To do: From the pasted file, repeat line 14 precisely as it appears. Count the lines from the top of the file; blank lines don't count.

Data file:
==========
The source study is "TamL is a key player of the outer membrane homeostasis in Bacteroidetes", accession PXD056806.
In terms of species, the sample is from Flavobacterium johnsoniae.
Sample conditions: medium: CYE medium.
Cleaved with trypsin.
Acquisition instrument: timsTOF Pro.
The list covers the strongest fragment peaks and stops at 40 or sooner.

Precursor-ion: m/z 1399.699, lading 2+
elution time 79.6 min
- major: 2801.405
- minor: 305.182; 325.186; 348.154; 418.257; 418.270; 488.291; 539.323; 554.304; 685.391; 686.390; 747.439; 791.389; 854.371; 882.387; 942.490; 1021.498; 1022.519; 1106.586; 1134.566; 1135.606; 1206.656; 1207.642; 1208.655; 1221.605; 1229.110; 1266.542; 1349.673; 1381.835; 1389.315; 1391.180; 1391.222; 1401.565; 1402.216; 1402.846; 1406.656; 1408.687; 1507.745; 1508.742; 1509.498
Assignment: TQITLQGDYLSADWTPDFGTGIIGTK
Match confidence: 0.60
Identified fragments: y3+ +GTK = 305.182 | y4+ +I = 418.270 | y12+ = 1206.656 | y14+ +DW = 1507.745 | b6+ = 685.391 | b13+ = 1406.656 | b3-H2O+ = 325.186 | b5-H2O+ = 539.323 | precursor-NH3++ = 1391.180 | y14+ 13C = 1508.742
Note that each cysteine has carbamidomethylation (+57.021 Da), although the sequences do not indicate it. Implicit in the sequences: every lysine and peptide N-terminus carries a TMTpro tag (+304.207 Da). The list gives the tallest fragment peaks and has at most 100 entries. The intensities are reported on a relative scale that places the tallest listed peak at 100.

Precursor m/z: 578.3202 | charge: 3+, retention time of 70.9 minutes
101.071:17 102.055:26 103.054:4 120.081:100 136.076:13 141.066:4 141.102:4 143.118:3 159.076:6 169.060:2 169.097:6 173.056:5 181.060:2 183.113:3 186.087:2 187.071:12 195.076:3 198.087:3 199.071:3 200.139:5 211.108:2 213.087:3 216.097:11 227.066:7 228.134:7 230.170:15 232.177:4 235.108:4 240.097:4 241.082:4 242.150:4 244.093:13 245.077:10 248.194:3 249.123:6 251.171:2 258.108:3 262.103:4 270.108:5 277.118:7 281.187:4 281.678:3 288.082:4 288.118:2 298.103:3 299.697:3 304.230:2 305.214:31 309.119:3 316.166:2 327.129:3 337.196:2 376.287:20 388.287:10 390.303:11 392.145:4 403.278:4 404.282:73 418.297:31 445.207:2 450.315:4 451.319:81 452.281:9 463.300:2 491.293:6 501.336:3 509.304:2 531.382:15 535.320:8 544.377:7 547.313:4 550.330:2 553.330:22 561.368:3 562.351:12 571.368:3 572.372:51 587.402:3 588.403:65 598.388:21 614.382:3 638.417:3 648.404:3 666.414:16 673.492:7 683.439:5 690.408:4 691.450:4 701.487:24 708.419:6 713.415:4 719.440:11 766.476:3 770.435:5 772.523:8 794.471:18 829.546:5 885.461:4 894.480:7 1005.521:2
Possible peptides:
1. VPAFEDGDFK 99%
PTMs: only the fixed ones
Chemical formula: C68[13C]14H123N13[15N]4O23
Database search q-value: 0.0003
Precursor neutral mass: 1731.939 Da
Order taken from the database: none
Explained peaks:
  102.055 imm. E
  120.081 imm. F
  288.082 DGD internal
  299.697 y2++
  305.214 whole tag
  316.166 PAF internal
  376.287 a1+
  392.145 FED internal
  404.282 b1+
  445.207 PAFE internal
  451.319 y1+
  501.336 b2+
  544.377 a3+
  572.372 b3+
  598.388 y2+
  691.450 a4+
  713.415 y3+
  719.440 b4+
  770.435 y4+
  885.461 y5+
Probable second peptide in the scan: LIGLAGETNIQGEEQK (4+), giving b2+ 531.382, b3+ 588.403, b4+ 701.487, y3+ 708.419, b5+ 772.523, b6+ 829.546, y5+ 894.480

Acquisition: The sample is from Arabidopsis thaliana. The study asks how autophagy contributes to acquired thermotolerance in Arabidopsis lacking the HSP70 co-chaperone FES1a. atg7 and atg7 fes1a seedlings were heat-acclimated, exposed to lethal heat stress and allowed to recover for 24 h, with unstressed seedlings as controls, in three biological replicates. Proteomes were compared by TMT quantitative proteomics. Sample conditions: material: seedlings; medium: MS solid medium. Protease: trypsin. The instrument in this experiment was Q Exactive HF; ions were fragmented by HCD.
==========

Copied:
Note that each cysteine has carbamidomethylation (+57.021 Da), although the sequences do not indicate it. Implicit in the sequences: every lysine and peptide N-terminus carries a TMTpro tag (+304.207 Da). The list gives the tallest fragment peaks and has at most 100 entries. The intensities are reported on a relative scale that places the tallest listed peak at 100.